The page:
Tuesday, June 10, 2014

Time capsules

Kanmin, of the Dongsha Atoll Marine National Park, helps
us collect a core of skeleton from a massive coral colony.
In this photo, Kanmin is using a pneumatic drill to drive a
drillbit into the skeleton. The black hose is connected
to a spare SCUBA tank that powers the drill.
Our measurements of net ecosystem calcification (NEC) and our observations of coral bleaching, though incredibly valuable, are brief snapshots of Dongsha Atoll. We can also learn a lot about the reef from a longer term perspective. How have calcification rates on Dongsha changed in the past, and why?

Ideally, we could repeat our expedition year after year to see how calcification on the reef changes under different climate conditions. But I do need to write a thesis, so we need a different approach. One alternative is to use the growth histories preserved within the skeletons of massive corals living on Dongsha.

CT scans of corals collected from Green
Island, southeast of Taiwan. The
alternating light and dark bands are
high and low density bands, respectively.
Each year, one pair of high and low 
density bands form, providing a timescale
to interpret past growth rates. Counting
back the bands, and measuring the distance
between them, tells us how growth rates
have changed over the past several decades.
How do corals tell us about the past? Corals are constantly building their skeletons, the colony grows larger year after year. Yet corals respond to their environment, building skeleton of different density during different seasons of the year. This seasonal rhythm of skeletal density creates an intrinsic timescale within the skeleton, analogous to tree rings. As the colony continues to grow outward, the growth history of past decades, and sometimes even centuries, is preserved within the interior of the colony.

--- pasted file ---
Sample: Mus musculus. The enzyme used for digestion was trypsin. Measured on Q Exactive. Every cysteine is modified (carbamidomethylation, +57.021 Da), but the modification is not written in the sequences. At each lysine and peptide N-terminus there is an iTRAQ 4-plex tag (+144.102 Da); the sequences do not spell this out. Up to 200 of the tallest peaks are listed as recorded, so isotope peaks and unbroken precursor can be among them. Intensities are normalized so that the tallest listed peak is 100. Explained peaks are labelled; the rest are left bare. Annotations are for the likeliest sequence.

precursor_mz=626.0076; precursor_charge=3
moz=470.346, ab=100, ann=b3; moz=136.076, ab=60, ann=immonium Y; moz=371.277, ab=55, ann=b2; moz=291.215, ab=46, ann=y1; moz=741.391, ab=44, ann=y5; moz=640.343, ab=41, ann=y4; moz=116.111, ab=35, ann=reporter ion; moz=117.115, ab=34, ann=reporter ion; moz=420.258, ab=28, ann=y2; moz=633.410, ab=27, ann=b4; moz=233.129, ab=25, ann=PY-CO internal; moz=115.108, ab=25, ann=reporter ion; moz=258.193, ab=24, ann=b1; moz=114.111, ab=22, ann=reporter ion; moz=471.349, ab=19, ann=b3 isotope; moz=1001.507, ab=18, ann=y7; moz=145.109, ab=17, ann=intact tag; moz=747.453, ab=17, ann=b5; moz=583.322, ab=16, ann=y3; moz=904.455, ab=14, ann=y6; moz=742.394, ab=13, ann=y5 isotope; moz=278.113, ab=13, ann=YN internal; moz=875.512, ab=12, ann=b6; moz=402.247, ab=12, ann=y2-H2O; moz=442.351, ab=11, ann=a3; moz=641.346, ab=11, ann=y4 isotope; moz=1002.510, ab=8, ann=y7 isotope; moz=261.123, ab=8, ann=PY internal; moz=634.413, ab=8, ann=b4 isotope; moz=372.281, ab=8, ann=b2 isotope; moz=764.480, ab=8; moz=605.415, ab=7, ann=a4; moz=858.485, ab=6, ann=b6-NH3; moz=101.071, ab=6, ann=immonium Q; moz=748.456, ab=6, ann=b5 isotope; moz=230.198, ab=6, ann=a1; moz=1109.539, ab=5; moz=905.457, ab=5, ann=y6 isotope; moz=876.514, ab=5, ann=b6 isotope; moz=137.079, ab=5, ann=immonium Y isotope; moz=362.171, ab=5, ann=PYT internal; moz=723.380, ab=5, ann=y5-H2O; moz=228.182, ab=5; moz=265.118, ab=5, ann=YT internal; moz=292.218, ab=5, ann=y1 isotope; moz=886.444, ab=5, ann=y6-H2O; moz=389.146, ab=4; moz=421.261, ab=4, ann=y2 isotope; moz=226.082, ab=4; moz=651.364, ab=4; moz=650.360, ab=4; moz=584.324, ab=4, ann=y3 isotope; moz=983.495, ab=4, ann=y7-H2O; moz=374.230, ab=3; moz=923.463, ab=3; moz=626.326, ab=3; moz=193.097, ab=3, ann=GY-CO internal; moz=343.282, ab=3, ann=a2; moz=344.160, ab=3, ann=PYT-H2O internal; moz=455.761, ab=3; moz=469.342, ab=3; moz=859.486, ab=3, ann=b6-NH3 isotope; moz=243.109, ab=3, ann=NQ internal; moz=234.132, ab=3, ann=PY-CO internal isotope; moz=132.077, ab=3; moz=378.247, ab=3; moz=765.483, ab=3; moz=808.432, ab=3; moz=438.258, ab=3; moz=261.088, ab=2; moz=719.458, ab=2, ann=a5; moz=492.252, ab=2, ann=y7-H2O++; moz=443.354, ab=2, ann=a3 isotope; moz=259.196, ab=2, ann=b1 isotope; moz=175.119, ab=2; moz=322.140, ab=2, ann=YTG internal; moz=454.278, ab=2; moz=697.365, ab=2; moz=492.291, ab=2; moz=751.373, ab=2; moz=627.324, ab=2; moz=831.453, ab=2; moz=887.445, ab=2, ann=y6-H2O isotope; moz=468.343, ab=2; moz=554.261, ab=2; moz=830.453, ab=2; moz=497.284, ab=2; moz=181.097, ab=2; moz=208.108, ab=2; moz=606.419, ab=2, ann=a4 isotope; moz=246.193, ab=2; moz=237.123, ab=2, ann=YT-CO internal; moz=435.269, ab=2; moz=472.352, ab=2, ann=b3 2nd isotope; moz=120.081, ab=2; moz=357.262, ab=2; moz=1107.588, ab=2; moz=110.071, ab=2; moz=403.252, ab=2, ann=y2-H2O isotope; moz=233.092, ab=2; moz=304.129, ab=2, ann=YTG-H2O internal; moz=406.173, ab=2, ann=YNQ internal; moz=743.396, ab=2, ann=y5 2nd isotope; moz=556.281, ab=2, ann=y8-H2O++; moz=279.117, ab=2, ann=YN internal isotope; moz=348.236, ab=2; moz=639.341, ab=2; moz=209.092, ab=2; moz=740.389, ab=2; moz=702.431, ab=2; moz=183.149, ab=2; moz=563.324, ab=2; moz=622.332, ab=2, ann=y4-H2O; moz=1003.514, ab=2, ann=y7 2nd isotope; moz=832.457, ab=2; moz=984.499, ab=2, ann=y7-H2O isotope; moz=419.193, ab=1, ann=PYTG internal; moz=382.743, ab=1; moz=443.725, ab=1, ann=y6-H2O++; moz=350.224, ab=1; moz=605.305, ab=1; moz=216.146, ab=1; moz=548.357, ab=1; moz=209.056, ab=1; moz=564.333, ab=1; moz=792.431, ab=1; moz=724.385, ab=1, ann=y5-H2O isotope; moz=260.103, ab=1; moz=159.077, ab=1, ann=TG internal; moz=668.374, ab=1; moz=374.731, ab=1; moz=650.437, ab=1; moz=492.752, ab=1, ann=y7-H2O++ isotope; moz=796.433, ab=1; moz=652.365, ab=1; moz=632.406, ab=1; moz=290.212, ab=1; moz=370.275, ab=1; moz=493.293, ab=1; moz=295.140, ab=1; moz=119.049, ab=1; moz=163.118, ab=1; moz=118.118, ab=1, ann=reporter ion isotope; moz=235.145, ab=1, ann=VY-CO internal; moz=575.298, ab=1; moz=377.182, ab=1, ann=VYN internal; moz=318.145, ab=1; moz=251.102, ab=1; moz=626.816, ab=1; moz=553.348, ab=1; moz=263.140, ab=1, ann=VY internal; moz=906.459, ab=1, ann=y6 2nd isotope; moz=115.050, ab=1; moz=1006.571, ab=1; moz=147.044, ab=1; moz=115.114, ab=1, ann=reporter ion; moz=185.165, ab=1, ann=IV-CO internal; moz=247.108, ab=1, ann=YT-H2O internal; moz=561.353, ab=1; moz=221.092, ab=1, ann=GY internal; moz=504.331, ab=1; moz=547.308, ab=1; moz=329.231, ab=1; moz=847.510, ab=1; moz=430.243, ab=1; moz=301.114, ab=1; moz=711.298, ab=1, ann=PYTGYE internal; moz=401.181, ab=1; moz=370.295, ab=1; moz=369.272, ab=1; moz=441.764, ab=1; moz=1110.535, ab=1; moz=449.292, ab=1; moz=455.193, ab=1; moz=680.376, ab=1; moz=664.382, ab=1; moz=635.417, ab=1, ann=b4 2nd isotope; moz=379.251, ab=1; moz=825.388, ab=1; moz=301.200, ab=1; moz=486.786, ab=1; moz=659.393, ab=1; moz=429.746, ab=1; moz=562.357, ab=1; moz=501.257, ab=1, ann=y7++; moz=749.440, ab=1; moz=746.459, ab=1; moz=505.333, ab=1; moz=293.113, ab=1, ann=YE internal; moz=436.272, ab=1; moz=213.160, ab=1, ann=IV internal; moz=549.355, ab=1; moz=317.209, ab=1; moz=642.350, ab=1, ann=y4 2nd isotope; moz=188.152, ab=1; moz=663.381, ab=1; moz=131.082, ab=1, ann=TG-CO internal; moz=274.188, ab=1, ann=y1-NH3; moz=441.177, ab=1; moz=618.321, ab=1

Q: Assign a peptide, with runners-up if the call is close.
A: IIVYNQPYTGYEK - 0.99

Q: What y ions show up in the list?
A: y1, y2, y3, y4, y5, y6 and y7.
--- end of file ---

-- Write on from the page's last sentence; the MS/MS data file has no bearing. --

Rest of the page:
To access this information, we use underwater pneumatic drills to collect cores of skeleton from living coral colonies. Don't worry, we patch up the holes with cement and underwater epoxy and the coral grows over our plug in about a year. Back in Woods Hole, we send our cores through a CT scanner, which gives us a 3D map of skeletal density. Using software developed in our lab, we use the annual density banding to reconstruct coral growth rates in the past.

This information tells us how coral calcification on Dongsha changed during especially warm or cool years, or whether calcification is increasing or decreasing with time. Corals even form anomalous bands when they recover from bleaching, so we can tell when these corals have bleached in the past. How unusual is the bleaching event that we are seeing right now? Our cores will help answer that question.

- Tom DeCarlo
Joint Program in Oceanography
Woods Hole Oceanographic Institution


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